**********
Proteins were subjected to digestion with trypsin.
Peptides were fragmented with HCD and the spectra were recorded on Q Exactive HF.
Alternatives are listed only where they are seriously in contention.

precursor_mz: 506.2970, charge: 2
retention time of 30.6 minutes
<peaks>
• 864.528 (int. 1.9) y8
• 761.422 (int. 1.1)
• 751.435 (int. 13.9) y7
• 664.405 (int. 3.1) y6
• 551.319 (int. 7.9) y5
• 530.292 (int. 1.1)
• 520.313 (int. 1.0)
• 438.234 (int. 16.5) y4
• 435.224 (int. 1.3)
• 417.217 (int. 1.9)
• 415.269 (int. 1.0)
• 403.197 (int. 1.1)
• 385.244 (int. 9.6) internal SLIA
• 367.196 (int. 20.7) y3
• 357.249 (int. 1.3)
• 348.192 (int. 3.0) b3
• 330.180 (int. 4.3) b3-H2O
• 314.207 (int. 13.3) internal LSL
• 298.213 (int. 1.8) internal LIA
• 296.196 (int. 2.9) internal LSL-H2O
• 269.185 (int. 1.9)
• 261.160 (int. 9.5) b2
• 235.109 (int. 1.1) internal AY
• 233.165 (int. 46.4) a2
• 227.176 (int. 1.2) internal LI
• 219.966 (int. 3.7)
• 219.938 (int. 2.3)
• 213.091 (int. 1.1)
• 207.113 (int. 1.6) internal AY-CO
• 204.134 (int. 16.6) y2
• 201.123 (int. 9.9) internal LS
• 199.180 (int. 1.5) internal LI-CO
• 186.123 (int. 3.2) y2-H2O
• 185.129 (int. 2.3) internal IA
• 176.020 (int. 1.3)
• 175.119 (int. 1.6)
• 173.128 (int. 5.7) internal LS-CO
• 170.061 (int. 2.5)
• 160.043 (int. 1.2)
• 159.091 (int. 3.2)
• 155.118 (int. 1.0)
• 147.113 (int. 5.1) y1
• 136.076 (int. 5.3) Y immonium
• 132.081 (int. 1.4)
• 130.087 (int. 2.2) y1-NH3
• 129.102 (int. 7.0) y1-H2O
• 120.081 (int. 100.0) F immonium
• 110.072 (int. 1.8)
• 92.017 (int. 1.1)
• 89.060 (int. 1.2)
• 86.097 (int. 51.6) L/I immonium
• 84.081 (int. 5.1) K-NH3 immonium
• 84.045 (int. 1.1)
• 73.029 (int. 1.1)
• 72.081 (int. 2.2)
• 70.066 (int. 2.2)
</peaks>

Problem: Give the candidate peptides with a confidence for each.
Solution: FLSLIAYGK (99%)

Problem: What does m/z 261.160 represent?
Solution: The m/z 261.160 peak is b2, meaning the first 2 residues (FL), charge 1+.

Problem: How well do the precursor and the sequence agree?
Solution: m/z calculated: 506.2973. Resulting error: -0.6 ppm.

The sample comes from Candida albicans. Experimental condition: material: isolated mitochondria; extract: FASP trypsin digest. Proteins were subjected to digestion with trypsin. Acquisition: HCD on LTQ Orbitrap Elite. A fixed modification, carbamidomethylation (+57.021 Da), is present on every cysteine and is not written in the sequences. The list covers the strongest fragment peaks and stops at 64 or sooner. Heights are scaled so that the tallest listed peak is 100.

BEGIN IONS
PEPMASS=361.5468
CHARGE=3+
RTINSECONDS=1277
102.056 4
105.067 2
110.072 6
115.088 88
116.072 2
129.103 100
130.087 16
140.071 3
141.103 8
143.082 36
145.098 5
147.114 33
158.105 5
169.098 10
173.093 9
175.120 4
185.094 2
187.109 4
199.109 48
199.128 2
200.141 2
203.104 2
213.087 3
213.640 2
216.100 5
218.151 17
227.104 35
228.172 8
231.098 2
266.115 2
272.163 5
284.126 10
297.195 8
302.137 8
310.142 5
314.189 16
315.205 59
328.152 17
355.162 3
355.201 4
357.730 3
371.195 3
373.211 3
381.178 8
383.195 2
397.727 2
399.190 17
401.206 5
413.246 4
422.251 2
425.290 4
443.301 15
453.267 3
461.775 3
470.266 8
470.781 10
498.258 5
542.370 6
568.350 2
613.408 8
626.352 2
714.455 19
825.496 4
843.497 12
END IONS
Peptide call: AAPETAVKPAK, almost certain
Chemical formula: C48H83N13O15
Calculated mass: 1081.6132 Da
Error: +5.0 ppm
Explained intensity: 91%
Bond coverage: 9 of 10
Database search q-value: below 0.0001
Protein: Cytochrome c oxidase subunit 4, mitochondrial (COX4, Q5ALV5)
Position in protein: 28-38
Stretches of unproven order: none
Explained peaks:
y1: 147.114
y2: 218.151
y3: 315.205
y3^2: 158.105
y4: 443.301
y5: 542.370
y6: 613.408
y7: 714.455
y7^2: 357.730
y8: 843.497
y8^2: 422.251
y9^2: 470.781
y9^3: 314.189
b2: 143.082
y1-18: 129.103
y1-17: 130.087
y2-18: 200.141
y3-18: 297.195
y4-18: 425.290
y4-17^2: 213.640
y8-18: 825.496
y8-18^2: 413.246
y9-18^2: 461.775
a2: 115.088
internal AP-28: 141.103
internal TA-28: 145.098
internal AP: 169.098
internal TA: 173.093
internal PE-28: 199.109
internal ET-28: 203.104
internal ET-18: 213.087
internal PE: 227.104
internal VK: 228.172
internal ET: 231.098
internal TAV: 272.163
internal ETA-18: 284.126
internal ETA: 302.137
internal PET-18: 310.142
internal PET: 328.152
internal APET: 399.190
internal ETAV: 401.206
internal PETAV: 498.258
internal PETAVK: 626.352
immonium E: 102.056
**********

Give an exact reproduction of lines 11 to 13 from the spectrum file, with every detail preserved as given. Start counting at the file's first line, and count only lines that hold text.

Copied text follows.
• 551.319 (int. 7.9) y5
• 530.292 (int. 1.1)
• 520.313 (int. 1.0)